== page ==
Eighty years ago, the writer, actor and singer Richard Hayward set out on his journey down the River Shannon for a book published in 1940. For his new travel book on Ireland, Paul Clements has been on a meandering trip down the Shannon, following Hayward’s route. His journey was carried out over a twelve-month period from late spring 2017 to early summer 2018.
Rivers are perfectly calibrated to the requirements of travel writing and the River Shannon is no exception. From the Shannon Pot in Cavan to the estuary, it is a ready-made linear journey but, of course, that does not mean that it has to be followed strictly, since meandering is the best approach. Travelling this way means you pick up stories, personalities from the past, long-forgotten information and meet present-day characters. That is exactly what Richard Hayward (1892–1964) did for his trip along the Shannon in the summer of 1939, when Ireland was a young and impoverished country still trying to find its feet in the decade following partition.
Hayward was noted for his travel books on the country and explored the river in August 1939, just two weeks before the outbreak of the Second World War. His book, Where the River Shannon Flows, topped The Irish Times non-fiction charts under a section called ‘What Dublin is Reading’ when it was published in 1940.
Since then, the river has nourished artistic souls and influenced many writers. Numerous epithets have been applied to it by travellers, poets, musicians and other chroniclers. The most overused adjective is ‘majestic’, but it is also frequently referred to as ‘lordly’, ‘mighty’, ‘spacious’, ‘noble’, ‘slumbering’ or ‘stately’. Hayward classified it as ‘the great mother river of Ireland’. The Kerry novelist Maurice Walsh, who wrote the foreword to Hayward’s book, called the river ‘immense’. He said it once separated the Pale from Hell—‘though there was a small dispute as to which side Hell lay’.
The elegist of the midlands John Broderick was less flattering, referring in The Waking of Willie Ryan to the river’s ‘silent, menacing presence’. Writing in his autobiography Nostos, the Kerry-born poet, mystic and philosopher John Moriarty described the estuary from Tarmons Hill, near Tarbert, as ‘A grandeur of water … the Shannon flowing through it with a landscape that had in it a remembrance of Paradise’. In the final passage of James Joyce’s short story ‘The Dead’, he writes of the ‘dark mutinous Shannon waves’.
One literary connection to the Shannon that is not so well known is the fact that Flann O’Brien’s novel At Swim Two Birds takes its title from an island on the river between Clonmacnoise and Shannonbridge. As part of my quest, and as a dedicated ‘Flannorack’, I set off by bicycle to try to pin down information about two small islands that I had come across on an old map: Curley’s Island, and just south of it, Devenish Island, or Snámh-dá-Ean (literally ‘Swim-Two-Birds’). In the Anglo-Norman era, Curley’s Island was guarded by the castle of Clonburren on the west side of the river. Some accounts also state that St Patrick crossed the river into Connaught at this point.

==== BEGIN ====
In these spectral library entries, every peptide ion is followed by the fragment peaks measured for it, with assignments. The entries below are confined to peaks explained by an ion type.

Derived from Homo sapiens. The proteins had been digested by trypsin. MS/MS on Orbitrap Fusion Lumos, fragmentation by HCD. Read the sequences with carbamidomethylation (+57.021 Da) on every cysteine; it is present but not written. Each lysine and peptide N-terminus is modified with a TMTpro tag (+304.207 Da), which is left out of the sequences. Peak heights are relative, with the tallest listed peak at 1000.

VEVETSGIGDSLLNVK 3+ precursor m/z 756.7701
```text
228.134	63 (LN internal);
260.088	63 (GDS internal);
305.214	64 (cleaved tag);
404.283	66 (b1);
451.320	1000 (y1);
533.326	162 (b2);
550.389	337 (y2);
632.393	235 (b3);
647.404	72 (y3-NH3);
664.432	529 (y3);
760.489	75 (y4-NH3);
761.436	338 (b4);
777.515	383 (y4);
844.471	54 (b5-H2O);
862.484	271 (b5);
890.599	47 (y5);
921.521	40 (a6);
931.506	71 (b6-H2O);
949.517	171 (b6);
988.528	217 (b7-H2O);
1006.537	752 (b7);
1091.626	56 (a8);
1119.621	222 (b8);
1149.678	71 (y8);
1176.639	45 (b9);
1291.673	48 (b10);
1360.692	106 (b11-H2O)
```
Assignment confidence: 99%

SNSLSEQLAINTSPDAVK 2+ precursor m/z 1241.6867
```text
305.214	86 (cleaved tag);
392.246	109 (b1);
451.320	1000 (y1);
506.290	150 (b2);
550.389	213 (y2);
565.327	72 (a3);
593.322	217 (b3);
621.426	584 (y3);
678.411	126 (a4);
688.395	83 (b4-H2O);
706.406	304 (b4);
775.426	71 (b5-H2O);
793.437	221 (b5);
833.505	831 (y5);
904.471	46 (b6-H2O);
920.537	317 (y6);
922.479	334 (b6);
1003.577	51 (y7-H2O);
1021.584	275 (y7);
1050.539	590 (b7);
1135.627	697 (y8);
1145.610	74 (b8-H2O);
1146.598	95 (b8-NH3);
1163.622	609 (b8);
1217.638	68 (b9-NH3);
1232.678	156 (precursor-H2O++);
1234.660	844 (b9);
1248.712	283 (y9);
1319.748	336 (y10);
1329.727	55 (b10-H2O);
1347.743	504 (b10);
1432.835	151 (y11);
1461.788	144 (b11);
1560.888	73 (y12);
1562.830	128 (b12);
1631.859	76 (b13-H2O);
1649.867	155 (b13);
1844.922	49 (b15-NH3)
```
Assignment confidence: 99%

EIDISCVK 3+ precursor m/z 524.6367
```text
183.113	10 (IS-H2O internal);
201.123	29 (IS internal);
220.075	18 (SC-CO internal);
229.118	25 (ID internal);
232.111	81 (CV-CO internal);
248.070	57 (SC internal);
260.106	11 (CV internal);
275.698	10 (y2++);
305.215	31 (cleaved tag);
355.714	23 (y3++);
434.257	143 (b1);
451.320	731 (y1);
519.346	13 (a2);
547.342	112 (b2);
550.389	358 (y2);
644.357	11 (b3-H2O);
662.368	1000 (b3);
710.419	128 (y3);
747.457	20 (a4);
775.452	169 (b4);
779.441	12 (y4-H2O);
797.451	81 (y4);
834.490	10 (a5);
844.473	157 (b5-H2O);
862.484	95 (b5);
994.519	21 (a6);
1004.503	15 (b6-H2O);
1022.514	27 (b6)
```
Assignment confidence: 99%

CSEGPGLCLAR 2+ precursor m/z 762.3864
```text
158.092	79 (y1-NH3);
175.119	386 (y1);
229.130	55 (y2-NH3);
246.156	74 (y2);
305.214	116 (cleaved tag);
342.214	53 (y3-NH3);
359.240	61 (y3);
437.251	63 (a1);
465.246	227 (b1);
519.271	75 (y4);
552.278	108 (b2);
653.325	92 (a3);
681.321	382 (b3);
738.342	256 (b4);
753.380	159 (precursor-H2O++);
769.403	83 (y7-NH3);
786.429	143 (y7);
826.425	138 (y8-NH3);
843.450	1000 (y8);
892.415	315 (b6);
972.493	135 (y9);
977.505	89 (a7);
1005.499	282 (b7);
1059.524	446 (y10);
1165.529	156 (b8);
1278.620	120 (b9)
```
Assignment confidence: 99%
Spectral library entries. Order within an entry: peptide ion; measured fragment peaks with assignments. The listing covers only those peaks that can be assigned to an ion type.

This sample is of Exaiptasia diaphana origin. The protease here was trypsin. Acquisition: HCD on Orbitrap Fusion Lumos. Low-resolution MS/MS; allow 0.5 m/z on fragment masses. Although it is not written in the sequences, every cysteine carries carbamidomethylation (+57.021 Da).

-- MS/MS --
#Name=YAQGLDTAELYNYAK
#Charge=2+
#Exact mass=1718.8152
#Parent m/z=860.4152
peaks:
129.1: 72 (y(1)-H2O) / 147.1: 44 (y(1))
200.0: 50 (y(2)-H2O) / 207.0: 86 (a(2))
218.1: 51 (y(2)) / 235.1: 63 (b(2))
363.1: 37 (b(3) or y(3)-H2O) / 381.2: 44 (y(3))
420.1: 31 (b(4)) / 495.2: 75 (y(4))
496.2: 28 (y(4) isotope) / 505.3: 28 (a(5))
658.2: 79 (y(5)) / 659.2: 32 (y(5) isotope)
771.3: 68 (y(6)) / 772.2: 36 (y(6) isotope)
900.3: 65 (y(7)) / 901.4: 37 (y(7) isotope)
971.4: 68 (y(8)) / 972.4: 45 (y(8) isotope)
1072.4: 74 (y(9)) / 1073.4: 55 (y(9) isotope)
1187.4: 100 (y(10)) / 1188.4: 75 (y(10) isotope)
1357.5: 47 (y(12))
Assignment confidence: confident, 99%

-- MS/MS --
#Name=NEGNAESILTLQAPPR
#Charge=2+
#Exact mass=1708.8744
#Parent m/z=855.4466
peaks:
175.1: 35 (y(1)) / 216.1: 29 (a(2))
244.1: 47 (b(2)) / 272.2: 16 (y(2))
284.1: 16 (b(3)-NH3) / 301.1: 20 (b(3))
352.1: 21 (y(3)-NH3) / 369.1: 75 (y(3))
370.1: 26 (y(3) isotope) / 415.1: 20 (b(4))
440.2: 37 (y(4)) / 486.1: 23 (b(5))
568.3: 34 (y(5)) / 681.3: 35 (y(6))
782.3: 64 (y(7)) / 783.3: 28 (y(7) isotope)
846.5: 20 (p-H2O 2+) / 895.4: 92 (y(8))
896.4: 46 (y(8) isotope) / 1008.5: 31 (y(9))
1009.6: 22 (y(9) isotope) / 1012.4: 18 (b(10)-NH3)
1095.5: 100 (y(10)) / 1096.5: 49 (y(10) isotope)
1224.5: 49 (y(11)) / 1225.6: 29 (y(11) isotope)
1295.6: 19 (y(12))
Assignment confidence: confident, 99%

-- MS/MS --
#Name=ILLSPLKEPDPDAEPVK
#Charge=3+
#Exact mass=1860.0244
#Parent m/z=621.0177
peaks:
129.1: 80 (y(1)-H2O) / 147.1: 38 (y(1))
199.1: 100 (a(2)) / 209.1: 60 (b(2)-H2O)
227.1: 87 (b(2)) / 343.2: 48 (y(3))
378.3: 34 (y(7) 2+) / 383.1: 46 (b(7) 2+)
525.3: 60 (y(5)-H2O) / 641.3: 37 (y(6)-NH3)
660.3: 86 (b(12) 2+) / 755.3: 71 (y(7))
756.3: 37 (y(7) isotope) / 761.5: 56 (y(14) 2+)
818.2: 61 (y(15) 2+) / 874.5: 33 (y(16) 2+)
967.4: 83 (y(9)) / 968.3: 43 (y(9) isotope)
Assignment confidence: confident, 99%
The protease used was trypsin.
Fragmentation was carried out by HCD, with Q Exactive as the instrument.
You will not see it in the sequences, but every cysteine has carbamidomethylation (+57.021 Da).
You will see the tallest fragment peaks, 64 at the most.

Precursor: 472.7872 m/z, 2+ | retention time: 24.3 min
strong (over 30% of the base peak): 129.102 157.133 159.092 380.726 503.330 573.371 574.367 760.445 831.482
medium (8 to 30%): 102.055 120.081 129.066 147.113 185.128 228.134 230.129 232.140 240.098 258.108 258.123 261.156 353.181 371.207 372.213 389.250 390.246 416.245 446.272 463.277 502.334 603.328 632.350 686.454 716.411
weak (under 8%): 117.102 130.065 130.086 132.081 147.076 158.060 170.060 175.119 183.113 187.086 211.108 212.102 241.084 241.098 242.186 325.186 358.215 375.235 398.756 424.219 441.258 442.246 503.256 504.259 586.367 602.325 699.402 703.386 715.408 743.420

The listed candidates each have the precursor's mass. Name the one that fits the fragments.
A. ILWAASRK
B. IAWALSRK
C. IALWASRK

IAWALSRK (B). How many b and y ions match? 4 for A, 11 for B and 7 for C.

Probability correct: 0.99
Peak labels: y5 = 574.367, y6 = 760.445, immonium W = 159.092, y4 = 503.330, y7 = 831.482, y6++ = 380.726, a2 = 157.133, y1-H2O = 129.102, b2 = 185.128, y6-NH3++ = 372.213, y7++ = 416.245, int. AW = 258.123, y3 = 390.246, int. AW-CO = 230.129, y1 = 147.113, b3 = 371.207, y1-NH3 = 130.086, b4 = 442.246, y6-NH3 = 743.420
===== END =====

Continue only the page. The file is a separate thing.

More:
The road from Shannonbridge follows hedges overflowing with cow parsley and bright yellow gorse. When I reached the riverside callows, I came across a fellow cyclist and dog-walker, who introduced himself by the name of Flan—a serendipitous encounter, which the author himself would have enjoyed, even though he spells his name only with one ‘n’. Flan Barnwell was exercising his dog, Guy, who reconnoitred the ground with the careful nose of a detection dog sniffing for marijuana. We talked about the title of the O’Brien book and walked across the callows to get as close as we could to the edge of both islands. Curley’s Island is a thin strip of grass and sand of six acres to the north of Devenish Island. There is an architectural grandeur to the lofty tottering reed beds that rise with a towering palisade of stems up to six metres. When we reached the river we could make out the division with one part falling down like a finger to Devenish. Cattle were relaxing on the island, in no hurry to move anywhere.
It was intriguing to discover that At Swim Two Birds exists as a real place. I recall a quotation from another of O’Brien’s books, The Third Policeman, celebrating the romance and mysticism of cycling: ‘How can I convey the perfection of my comfort on the bicycle, the completeness of my union with her, the sweet responses she gave me at every particle of her frame?’
O’Brien’s molecular theory stated that bike and rider eventually become one through ‘arse-saddle symbiosis’, meaning that you are not sure whether you are talking to a bike or its rider. If you spend too much time in the saddle then by some unscientific process of energetic exchange, you will yourself become a bit mechanical. O’Brien sums it up: ‘You would be surprised at the number of people in these parts who are nearly half people and half bicycle.’ A light shower began to fall as I cycled back to Shannonbridge, a spring in my pedalling. With the music of stream-song and spoke-song in my ear, I called to mind another quotation from The Third Policeman: ‘What could be more exquisite than a countryside swept lightly by cool rain’.
Shannon Country: a river journey through time by Paul Clements is published by the Lilliput Press at €15. His biography Romancing Ireland: Richard Hayward 1892–1964 is also published by Lilliput at €20. Both are available from bookshops or from www.lilliputpress.ie.